This summer, Legal & General Investment Management, a major European asset manager and global investor with over £700 billion in total assets under management, contacted the Boards of the London Stock Exchange’s 350 largest companies to support the discontinuation of company quarterly reporting, emphasizing that:

  • “[R]eporting which focuses on short-term performance is not necessarily conducive to building a sustainable business as it may steer management to focus more on short-term goals and away from future business drivers. We, therefore, support the recent regulatory change that removes the requirement for companies to disclose financial reports on a quarterly basis.”
  • “While each company is unique, we understand that providing the market with quarterly updates adds little value for companies that are operating in long-term business cycles. On the other hand, industries with shorter market cycles and companies in a highly competitive global market environment may choose to report more than twice a year.”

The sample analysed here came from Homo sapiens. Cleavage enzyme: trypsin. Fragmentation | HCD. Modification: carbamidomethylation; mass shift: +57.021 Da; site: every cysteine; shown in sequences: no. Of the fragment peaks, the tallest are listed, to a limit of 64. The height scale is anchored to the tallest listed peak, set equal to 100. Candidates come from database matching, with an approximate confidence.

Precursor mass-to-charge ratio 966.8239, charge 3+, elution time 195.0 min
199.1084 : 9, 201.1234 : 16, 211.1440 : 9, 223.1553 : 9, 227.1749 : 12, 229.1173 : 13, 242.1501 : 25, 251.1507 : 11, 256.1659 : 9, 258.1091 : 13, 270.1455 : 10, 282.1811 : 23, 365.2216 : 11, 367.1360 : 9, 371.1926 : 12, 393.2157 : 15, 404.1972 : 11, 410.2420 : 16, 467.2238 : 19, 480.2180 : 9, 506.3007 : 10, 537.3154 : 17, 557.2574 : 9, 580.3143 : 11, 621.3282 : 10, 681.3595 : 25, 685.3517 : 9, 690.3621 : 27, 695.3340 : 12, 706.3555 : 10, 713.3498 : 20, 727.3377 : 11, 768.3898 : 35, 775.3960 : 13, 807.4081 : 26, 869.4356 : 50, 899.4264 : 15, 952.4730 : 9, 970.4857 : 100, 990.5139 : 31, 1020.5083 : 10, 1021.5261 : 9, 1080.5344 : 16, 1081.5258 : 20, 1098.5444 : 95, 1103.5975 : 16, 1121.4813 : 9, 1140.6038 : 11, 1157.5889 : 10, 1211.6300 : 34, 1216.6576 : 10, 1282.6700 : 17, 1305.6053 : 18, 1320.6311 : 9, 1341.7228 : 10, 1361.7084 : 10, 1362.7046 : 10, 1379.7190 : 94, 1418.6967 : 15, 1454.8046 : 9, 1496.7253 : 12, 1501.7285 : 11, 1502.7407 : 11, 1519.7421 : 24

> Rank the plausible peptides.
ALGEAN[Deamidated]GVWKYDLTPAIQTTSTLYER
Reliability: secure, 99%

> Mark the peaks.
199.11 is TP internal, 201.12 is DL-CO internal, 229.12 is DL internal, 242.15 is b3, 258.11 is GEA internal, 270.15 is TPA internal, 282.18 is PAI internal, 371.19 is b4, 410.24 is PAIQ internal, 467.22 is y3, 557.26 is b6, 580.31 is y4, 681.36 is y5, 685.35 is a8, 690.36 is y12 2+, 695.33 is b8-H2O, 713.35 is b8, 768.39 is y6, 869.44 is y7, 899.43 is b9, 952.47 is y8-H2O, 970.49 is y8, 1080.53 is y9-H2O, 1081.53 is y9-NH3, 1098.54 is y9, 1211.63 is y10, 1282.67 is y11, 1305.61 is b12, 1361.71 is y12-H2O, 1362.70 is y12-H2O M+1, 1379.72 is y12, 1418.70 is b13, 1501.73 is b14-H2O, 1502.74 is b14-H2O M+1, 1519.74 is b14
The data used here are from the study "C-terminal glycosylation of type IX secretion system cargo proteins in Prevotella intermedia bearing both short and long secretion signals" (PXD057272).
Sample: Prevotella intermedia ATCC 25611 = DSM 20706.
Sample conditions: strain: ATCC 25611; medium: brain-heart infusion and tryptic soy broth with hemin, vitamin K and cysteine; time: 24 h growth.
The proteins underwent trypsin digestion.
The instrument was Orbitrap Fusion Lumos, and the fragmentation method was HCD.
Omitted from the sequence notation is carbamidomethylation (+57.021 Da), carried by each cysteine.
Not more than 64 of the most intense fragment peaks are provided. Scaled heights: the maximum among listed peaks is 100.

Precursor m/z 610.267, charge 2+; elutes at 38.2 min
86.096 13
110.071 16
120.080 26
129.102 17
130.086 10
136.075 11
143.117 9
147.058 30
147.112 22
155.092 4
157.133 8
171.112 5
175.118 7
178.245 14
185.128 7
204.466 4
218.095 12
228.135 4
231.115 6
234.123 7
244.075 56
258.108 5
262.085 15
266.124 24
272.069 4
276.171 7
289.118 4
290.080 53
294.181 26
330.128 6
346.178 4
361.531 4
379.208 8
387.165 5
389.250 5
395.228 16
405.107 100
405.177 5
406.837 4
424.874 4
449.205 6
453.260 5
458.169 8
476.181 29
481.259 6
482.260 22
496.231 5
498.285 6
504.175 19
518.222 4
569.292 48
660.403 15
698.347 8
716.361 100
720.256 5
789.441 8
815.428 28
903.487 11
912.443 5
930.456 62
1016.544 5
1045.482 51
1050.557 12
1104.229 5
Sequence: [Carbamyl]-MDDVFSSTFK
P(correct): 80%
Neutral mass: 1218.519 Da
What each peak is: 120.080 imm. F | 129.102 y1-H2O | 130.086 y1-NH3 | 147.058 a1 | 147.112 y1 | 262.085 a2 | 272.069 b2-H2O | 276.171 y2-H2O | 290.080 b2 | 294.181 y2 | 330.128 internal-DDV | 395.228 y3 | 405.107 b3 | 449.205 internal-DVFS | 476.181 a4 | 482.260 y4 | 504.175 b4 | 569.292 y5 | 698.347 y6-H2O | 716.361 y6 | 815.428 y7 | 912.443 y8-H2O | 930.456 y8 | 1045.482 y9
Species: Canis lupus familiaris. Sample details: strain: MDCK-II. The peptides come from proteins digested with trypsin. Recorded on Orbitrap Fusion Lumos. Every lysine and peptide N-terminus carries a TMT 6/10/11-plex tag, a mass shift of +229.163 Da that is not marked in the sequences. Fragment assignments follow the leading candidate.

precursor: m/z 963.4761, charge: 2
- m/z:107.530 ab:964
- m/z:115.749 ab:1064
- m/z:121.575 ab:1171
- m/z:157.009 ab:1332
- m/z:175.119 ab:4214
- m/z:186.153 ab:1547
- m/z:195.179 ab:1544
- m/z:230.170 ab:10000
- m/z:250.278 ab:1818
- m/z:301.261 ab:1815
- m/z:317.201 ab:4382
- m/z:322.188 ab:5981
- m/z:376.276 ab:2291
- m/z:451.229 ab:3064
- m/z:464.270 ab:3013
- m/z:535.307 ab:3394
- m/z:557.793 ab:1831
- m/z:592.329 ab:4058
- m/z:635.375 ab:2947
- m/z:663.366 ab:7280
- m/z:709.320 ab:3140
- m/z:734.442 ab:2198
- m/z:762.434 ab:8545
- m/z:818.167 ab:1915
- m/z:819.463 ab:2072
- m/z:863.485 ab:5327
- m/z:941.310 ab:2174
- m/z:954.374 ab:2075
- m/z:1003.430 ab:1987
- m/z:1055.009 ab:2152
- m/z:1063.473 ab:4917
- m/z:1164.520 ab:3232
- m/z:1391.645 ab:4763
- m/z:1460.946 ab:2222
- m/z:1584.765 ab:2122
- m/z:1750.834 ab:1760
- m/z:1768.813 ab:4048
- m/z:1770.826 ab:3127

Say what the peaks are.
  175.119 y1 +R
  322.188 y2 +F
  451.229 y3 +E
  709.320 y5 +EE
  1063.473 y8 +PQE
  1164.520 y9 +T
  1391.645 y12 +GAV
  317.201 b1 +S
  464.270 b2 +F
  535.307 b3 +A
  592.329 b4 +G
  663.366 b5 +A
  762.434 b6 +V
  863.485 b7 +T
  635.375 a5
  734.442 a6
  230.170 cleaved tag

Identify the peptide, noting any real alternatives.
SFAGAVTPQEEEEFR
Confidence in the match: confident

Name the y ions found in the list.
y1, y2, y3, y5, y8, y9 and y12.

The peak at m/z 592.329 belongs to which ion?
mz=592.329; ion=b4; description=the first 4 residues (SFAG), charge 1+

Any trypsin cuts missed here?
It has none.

• “Reducing the time spent on reporting that adds little to the business … can lead to more articulation of business strategies, market dynamics and innovation drivers, which are linked to key metrics that drive business performance and long-term shareholder value.


Remarks Before the SEC Historical Society

Mary Jo White is Chair of the U.S. Securities and Exchange Commission. The following post is based on Chair White’s remarks at the annual meeting of the SEC Historical Society, available here. The views expressed in this post are those of Chair White and do not necessarily reflect those of the Securities and Exchange Commission, the other Commissioners, or the Staff.